For many, funeral services are an important part of coping with the loss of a loved one. But as COVID-19, the disease caused by the novel coronavirus, continues to spread, local funeral homes are adjusting how they care for families.
The changes are inspired by a need for social distancing — which includes staying at least six feet away from others in a crowd — and other federal and state guidelines intended to slow the spread of the virus.
At Tharp Funeral Home & Crematory, similar to many others, staff members are cleaning between visitors and only allowing 10 guests inside the facility at a time, even during a viewing or memorial service.
Owner Chris Tharp said families do not need to come into the offices at all and all business can be handled over the phone or by video. Even signed documents can be sent digitally.
“We’re explaining to them, if you’ve got a big family, tell one group to come at once, and then have others come in,” he said. “There are no physical condolences of hugging, holding hands or kissing.”
There is signage all over the facility directing groups to enter through one door and out another for a controlled flow of guests as well as separate rooms for small groups to view a funeral from a live video feed. Inside the chapel, guests are guided to sit in every other pew.
During a viewing Thursday, instead of it being held for two hours, it lasted 10 hours to allow people to trickle in throughout the day.
“We want to keep them safe while giving them every opportunity to have healthy grieving and to do rituals,” Tharp said.
At graveside funerals, guests are spread apart by six feet and Tharp provides the pastor or speaker with a public address system.
“We’re trying to come up with creative ways for that immediate family to grieve and celebrate their loved ones. We want to give the families options, which may include holding the memorial at a later date,” Tharp said. “We will abide by the rules but still psychologically, we need to grieve. We can’t wait three months to grieve our spouses.”
The Rev. John Vest, of Peakland United Methodist Church, said his congregation understands gathering in large groups is not possible right now and they will wait to have a memorial service at a later date, especially as cremation becomes more popular and acceptable.
“A funeral is about honoring the deceased, but it’s really about the people still living and expressing and acknowledging their faith and celebrating that life,” he said. “And in their own way, confronting their own mortality.”
Finch & Finch Funeral & Cremation Service in Altavista averages 150 funerals per year.
Trey Finch, vice president, said being small serves as an advantage — only one family has been served in the last two weeks.
“We’re going to handle it by each family depending on what their feelings are with these things and what their wants and needs are,” he said. “For us, it’s not that different. We usually have one funeral in the building at a time.”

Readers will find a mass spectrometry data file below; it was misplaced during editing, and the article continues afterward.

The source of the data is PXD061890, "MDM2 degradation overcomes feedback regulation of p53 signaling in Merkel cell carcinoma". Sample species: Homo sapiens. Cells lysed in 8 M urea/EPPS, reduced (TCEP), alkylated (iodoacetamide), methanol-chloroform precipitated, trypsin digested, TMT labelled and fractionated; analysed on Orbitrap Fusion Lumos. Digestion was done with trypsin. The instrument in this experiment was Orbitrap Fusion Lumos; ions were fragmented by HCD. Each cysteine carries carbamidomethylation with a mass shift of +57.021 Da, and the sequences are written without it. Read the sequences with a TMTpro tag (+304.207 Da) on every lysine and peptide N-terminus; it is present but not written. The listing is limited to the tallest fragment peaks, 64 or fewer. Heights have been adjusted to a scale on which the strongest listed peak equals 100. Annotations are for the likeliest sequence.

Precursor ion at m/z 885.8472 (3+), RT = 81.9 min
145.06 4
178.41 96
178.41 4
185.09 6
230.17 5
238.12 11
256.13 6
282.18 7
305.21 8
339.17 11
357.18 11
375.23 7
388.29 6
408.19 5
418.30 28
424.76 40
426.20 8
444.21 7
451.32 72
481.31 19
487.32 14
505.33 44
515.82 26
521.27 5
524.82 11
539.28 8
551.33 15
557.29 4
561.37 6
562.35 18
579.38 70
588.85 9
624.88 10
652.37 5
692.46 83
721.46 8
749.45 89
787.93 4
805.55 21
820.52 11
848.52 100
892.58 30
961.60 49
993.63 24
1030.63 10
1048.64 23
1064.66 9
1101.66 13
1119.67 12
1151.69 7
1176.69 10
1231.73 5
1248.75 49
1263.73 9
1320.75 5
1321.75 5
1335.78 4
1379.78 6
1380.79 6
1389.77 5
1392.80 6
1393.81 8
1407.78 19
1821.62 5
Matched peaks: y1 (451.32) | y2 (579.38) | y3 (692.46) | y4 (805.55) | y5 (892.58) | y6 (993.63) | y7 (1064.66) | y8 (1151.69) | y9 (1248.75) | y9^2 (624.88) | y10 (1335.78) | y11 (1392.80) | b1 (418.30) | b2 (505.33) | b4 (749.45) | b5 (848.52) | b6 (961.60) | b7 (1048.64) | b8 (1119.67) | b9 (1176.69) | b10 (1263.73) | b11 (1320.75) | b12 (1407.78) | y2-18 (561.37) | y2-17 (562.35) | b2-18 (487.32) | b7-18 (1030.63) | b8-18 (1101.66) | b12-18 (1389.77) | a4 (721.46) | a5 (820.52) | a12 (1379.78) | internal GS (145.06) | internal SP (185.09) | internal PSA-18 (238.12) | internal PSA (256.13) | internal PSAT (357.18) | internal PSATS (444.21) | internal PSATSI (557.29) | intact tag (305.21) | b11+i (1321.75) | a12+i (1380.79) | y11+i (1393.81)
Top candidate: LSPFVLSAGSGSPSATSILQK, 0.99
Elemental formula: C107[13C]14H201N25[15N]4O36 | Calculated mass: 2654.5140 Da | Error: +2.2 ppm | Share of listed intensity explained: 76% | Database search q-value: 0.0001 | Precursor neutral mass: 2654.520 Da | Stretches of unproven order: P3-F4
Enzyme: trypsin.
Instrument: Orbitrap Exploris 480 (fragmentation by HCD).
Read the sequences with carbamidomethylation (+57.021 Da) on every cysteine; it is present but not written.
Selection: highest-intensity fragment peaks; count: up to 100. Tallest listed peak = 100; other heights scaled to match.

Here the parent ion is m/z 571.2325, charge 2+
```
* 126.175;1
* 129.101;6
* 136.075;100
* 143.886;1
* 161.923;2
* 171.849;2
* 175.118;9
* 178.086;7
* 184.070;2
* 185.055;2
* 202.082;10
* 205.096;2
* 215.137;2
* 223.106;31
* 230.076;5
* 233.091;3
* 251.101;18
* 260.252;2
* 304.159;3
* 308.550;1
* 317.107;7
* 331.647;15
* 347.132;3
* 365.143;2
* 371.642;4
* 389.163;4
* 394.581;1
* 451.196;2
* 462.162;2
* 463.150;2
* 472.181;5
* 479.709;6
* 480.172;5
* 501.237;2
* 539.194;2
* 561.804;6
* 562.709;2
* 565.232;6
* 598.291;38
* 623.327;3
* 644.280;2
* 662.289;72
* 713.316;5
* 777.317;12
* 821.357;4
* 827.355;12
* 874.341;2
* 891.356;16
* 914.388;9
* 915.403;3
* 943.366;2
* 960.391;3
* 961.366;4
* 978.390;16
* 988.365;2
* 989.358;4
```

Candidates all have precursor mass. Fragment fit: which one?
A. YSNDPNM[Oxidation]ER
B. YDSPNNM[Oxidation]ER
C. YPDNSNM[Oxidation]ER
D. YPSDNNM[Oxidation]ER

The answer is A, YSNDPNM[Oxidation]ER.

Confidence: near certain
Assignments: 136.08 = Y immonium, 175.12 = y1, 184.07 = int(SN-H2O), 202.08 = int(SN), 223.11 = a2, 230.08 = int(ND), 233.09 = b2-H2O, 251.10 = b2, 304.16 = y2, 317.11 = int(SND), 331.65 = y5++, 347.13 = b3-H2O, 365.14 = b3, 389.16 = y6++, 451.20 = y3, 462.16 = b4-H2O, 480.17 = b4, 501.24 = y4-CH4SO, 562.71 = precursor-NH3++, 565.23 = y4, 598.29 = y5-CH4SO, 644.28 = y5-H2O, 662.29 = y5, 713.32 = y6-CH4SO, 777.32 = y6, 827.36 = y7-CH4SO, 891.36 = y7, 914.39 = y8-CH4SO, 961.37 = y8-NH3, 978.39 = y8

He said staff is doing its best to limit foot traffic within the offices and is encouraging people to pay bills over the phone or online instead of coming inside. The funeral home only has three directors, Finch said, so they cannot afford to get sick or it would compromise the entire business.
Paul Whitten, general manager at Whitten Funeral Home, said staff still is working with families on arranging funerals in the office but should things get worse, the business has technology that could be implemented if arrangements need to be made remotely.
“We’re getting creative,” he said. “Most families so far have been self-policing and are not requesting public visitations, which has been simple.”
However, some families still want a full, traditional funeral, Whitten said, like one being held Saturday.
He said the service only will be held in person for immediate family and will be livestreamed online for anyone else.
“We have a strong desire to work with families to provide and let them celebrate their loved ones lives,” Whitten said. “We’re not recommending having an immediate burial or not having any type of memorial service. We recognize we have to be creative, but through other technologies we can provide other resources so they can celebrate their loved ones life even if it’s from home.”
Tharp said his office has been getting more calls recently about procedures moving forward.
“People are anxious about this, they want to pay their respects but don’t know how, they don’t know the rules,” he said. “We’re the end phase of the health care cycle. We can’t close; we’ve got to stay open.”
Rachael Smith covers local businesses and nonprofits. Reach her at (434) 385-5482.